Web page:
Community Presbyterian Church might look and feel a little different right now. But I believe that God is still calling us to be the church today. God is still equipping us with exactly what we need to meet the challenges of today. And God is still giving us opportunities to grow our faith in God, deepen our trust in Jesus’ teachings, and experience the fellowship of the Holy Spirit.
Are you ready to step up to the threshold with me and prepare to take the next step of faith forward?
January 26, 2021
“Now faith is the assurance of things hoped for, the conviction of things not seen.”
Dear Friends –
If you read the 11th chapter of the book of Hebrews, you will find the phrase “by faith” repeated over and over again. This chapter is retelling the story of Genesis through the lens of faith. “By faith, Abel offered to God…” “By faith Enoch was taken so that he did not experience death…” “By faith Noah…built an ark to save his household.” “By faith Abraham obeyed…” “By faith Moses was hidden by his parents…”
We are shaped by the faith of the people who go before us. We don’t always see what their faith looked like, but we do see the fruits of their faith. The history of Community Presbyterian Church includes incredibly faithful people. One such person is the Reverend Henry Willard, founding pastor.
According to our history, a Congregational church group depended upon circuit rider preachers “for its sermons until one Sunday afternoon in September, 1863, when the Rev. Henry Willard delivered a sermon at the Plainview schoolhouse. He was prevailed upon to come to Plainview to organize a church. The Plainview Congregational Church (which became Community Presbyterian Church in 1936) was organized on October 7, 1863 with 28 charter members. Reverend Willard remained with the church until 1885 and received 257 new members into the congregation during his pastorate.”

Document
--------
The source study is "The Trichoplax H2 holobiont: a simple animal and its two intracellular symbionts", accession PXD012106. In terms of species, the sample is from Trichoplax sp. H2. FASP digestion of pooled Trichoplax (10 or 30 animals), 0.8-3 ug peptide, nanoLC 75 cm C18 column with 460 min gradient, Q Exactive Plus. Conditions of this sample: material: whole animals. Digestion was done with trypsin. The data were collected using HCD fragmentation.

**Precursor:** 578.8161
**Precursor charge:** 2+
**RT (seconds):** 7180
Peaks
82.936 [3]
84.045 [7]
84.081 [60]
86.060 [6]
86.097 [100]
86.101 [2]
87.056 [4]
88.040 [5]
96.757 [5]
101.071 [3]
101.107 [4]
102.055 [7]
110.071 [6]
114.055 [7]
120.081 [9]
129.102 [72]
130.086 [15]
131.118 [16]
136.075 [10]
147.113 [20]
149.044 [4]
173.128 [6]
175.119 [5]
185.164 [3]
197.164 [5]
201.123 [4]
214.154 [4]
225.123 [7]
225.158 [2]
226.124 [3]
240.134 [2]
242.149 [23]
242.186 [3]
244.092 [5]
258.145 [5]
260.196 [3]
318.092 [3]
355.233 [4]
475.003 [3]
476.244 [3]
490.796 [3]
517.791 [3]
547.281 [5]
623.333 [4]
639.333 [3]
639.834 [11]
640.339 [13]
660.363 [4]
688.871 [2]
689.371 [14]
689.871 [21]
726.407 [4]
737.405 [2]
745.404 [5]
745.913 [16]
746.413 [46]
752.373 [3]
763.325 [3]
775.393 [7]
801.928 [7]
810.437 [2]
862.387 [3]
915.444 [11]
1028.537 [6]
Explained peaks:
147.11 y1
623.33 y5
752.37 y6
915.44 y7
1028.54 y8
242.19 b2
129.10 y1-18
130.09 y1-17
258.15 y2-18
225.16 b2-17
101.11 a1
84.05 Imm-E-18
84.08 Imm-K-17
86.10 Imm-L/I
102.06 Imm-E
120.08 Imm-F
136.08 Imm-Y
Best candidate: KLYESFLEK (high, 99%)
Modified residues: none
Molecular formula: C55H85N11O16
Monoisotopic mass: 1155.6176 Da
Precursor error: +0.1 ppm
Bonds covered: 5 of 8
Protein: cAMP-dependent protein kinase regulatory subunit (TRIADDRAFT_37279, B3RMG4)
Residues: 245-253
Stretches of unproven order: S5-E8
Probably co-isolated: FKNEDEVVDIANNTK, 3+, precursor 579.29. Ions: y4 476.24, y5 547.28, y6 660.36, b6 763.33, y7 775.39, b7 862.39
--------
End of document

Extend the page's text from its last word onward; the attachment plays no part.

I would love the opportunity to go back in time to have a conversation with Reverend Willard and ask him about what he saw in Plainview that caused him to start a church. What faith he must have had! And I would also like to ask the people who heard him preach and decided to call Reverend Willard as their founding pastor. What faith they must have had!
Using the book of Hebrews for inspiration, we could say, “By faith, Henry Willard came to Plainview to begin a church.” By faith…
We could, of course, add to this story. “By faith, a church was built and dedicated in 1871.” “By faith, the Ladies Aid was formed in 1884 to provide support and fellowship.” “By faith, a church basement was added in 1955.” “By faith…”
What about you? How would you finish the sentence: “By faith…”
I am convinced that Plainview still needs Community Presbyterian Church and I believe that God is not done shaping and guiding us. Can you imagine what future generations will say about us?
This note was written on October 7th, 2020 – exactly 157 years after the founding of Community Presbyterian Church. Isn’t it amazing how the faith of those who have gone before us continues to be a blessing to us?